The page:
Black Poetry Writing Month: Write a Poem that Remembers (Black) History

at the cemetery, walnut grove plantation, south carolina, 1989

among the rocks
at walnut grove
your silence drumming
in my bones,
tell me your names.

nobody mentioned slaves
and yet the curious tools
shine with your fingerprints.
nobody mentioned slaves
but somebody did this work
who had no guide, no stone,
who moulders under rock.

tell me your names,
tell me your bashful names
and I will testify.

the inventory lists ten slaves
but only men were 

among the rocks
at walnut grove
some of these honored dead
were dark
some of these dark
were slaves
some of these slaves
were women
some of them did this honored work.
tell me your names
foremothers, brothers,
tell me your dishonored names.
here lies
here lies
here lies
here lies

—Lucille Clifton


If there is anyone out there who still questions the importance of Black History Month, I encourage you to read this poem by Lucille Clifton. Clifton was inspired to write the poem after taking a trip to Walnut Grove Plantation in South Carolina and noticing that there was no mention of slaves. “Be serious!” she said in a 1995 interview, a two thousand acre plantation in early nineteenth century South Carolina definitely had slaves.

She suggested that the tour guide check the inventory—since slaves were considered property—and they discovered there were ten slaves; however, this number did not include women, who apparently weren’t even valuable enough be considered part of the inventory. This struck a chord within Clifton, and she found her poem.

Just as in Walnut Grove Plantation, many labors, accomplishments, etc. of blacks go unnoticed, overshadowed by that of whites. For example, Thomas Edison is credited for the invention of the light bulb, but how many people know that it was a black man who actually made it work? Or that Deputy U.S. Marshall, Bass Reeves, a black man, was the inspiration behind the Lone Ranger series. Black women rarely receive the recognition they deserve either, often fading into the background. We see it politics, Hollywood, at home. Sometimes, black women even do it to themselves. I read in a book once that you can always measure the racial progress of the country by looking at the status of black women because they are usually the last to receive their “freedoms.”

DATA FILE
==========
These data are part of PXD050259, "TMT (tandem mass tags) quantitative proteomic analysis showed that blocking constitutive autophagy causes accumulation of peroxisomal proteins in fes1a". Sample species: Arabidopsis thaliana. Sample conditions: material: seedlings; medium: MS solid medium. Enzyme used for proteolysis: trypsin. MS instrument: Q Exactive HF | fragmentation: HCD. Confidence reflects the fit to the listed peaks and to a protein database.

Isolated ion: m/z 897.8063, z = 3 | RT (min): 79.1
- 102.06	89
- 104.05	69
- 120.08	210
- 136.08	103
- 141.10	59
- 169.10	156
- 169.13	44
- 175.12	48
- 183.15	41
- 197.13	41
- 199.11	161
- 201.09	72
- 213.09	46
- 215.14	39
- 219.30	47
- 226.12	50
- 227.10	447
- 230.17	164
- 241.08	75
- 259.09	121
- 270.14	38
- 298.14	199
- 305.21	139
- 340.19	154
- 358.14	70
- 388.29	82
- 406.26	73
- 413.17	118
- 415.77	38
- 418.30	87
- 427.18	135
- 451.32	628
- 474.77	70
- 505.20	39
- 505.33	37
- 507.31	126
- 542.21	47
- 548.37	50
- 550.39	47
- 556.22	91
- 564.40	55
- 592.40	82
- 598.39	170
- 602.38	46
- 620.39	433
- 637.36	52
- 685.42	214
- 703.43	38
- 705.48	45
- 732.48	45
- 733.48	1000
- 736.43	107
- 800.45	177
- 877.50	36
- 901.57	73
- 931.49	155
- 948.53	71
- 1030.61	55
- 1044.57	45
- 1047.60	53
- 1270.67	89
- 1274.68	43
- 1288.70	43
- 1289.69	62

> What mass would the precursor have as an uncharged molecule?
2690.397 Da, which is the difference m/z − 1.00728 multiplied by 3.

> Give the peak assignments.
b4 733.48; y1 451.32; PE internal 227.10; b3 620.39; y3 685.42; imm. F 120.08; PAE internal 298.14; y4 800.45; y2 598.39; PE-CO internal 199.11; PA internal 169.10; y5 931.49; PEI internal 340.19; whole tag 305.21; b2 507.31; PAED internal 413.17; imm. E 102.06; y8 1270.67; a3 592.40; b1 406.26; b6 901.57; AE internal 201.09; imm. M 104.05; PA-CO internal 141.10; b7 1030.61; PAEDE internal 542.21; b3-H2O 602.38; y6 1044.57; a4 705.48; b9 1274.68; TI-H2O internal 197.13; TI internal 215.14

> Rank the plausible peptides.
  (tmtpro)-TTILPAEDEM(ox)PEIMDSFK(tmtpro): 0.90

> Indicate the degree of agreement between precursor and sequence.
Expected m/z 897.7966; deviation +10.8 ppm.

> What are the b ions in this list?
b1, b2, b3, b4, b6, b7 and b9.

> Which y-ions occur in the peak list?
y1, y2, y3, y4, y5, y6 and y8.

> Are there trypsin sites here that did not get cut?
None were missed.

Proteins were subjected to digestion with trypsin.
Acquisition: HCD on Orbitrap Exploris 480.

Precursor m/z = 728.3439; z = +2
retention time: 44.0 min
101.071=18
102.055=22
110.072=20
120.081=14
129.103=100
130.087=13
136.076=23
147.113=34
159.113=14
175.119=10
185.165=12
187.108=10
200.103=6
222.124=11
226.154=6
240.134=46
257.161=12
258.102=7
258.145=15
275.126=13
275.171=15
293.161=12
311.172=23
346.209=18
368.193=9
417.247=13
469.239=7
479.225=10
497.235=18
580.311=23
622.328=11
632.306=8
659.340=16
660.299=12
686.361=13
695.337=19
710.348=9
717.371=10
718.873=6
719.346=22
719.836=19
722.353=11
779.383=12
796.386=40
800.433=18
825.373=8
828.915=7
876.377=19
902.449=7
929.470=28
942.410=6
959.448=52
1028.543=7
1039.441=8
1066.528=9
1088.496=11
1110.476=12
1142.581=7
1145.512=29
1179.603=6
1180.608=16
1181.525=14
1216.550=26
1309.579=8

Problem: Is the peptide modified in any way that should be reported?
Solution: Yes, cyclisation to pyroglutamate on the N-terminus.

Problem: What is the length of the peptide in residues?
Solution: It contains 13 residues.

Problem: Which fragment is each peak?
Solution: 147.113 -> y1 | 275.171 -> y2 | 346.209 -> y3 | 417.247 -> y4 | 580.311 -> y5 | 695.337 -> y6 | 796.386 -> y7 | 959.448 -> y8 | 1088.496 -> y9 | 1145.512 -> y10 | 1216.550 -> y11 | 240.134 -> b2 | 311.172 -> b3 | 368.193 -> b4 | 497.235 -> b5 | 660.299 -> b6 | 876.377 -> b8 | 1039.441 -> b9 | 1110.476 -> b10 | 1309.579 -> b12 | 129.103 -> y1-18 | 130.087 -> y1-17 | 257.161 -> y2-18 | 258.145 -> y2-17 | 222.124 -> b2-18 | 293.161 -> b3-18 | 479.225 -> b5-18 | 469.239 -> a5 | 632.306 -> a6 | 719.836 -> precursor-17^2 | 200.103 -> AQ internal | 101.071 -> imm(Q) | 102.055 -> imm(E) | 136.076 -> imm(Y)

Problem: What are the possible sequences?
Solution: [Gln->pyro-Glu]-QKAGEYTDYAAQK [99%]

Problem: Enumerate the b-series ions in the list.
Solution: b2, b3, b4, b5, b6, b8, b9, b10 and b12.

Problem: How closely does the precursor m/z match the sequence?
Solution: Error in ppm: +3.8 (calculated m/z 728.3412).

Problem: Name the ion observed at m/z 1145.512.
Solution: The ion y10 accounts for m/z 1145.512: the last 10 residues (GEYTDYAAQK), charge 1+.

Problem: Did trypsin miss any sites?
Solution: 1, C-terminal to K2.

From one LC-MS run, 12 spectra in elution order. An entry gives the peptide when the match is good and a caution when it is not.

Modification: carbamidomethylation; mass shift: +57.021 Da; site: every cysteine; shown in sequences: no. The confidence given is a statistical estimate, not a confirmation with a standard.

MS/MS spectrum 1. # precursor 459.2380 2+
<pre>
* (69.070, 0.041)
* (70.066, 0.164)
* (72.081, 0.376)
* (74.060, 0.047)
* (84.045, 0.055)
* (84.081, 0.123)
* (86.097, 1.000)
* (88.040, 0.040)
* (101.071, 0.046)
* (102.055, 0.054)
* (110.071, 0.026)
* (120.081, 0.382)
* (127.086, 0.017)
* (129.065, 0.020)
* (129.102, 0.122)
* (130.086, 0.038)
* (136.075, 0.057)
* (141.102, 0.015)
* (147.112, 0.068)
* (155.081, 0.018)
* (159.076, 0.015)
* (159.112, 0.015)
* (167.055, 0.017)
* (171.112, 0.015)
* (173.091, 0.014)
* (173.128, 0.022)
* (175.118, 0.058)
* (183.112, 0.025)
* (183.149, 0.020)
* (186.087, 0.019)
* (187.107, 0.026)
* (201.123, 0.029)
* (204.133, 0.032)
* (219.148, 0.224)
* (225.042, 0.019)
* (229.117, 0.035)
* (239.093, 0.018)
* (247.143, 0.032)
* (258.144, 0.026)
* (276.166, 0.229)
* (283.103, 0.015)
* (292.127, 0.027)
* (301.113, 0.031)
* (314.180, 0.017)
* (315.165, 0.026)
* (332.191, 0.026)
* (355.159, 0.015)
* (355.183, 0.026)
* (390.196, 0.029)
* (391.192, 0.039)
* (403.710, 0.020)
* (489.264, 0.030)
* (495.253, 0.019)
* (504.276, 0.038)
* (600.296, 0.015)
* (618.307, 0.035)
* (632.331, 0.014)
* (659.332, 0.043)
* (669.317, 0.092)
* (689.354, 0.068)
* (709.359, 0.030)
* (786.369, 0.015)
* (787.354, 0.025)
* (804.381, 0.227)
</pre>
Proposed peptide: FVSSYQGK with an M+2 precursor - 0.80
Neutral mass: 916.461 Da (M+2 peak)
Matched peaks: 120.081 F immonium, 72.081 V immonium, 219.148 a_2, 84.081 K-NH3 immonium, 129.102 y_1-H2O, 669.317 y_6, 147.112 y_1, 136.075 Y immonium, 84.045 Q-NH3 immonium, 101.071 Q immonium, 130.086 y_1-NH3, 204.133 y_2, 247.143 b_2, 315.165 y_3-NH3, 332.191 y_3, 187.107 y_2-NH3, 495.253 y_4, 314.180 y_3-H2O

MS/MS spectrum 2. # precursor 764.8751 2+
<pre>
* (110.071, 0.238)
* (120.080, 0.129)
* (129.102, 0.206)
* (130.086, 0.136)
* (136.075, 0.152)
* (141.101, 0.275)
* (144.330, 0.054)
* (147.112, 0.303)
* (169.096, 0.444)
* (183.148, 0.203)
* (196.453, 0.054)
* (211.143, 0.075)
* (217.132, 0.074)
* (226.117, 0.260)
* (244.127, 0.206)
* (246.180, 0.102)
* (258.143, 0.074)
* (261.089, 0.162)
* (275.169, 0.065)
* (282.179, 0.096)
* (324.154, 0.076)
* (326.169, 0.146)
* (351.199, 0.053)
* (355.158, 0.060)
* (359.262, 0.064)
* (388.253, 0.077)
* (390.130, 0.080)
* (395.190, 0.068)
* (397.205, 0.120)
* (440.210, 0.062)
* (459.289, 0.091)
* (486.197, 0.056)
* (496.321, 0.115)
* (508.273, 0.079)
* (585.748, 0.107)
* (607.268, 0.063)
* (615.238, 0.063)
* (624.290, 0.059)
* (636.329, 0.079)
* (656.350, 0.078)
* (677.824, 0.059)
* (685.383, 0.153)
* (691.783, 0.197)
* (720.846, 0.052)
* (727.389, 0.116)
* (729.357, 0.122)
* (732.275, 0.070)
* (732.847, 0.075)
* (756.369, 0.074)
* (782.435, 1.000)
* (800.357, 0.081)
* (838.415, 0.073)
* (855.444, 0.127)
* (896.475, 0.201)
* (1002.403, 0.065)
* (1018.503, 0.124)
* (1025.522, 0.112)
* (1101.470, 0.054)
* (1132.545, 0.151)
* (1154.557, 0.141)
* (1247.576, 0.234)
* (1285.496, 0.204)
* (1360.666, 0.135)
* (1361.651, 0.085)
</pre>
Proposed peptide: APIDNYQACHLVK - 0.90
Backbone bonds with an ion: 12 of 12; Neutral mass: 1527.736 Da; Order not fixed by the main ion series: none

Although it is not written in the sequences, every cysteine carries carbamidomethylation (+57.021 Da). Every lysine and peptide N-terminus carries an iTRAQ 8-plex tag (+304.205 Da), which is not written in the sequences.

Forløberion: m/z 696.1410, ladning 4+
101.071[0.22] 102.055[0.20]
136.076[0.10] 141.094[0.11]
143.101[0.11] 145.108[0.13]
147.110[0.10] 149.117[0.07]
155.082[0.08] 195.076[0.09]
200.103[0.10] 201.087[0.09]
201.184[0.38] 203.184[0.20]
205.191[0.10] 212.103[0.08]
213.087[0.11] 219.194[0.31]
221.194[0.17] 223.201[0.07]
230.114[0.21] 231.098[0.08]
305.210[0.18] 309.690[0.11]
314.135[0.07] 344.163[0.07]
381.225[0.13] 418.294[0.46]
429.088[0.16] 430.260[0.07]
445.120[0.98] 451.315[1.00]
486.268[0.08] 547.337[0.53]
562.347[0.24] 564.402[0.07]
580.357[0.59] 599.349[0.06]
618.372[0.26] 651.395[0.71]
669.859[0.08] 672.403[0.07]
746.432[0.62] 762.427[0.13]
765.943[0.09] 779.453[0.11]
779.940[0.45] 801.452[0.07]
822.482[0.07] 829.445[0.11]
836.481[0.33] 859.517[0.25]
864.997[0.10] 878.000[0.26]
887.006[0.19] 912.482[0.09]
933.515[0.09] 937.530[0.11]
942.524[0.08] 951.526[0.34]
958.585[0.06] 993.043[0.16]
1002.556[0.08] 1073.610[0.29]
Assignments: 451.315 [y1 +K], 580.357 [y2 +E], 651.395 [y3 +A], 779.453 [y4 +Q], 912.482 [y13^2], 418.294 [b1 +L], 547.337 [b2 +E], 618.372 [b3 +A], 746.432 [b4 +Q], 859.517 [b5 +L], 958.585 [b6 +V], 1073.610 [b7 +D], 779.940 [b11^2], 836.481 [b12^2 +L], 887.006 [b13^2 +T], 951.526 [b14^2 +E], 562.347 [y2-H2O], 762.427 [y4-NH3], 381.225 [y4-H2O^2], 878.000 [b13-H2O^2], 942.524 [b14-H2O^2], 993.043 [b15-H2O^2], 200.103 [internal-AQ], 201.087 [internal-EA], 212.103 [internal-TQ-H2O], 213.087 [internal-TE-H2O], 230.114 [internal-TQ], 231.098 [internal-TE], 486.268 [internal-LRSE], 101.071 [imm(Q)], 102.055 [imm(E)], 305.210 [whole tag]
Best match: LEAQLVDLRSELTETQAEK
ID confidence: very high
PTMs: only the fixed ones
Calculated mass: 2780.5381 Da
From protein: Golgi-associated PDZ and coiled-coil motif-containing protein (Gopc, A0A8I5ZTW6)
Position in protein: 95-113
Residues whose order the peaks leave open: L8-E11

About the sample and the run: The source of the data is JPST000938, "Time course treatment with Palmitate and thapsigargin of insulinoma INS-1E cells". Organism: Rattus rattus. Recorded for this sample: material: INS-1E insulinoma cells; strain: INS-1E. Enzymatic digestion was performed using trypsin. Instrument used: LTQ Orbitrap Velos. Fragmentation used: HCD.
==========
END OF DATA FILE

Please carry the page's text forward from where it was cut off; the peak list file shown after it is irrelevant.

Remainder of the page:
This is why that last line in Clifton’s poem is so important. “Hear.” We’ve got to stop being ignorant to our history, to the struggles of people less fortunate than us. I think we all “know” what happens outside our little worlds we close ourselves in, but we choose to remain blind and use the excuse, “Nobody told me.” Listen, racism isn’t as covert as you think. Injustice happens in plain sight every day, and too many people write it off as “shit happens.” No, shit like this shouldn’t happen. Not if we know our history. Not if we understand the struggles of others.

You see, we cannot ignore history. History doesn’t go away. The past isn’t back there, the past is here too.

—Lucille Clifton fromThe Language of Life: A festival of Poets. By Bill Moyers

For today’s BlaPoWriMo prompt, write a poem that remembers history. Too many voices of our black foremothers and forefathers go unheard. They have a place in our story too. And although it may feel embarrassing or uncomfortable, it needs to be heard. Force your readers to open their ears and listen.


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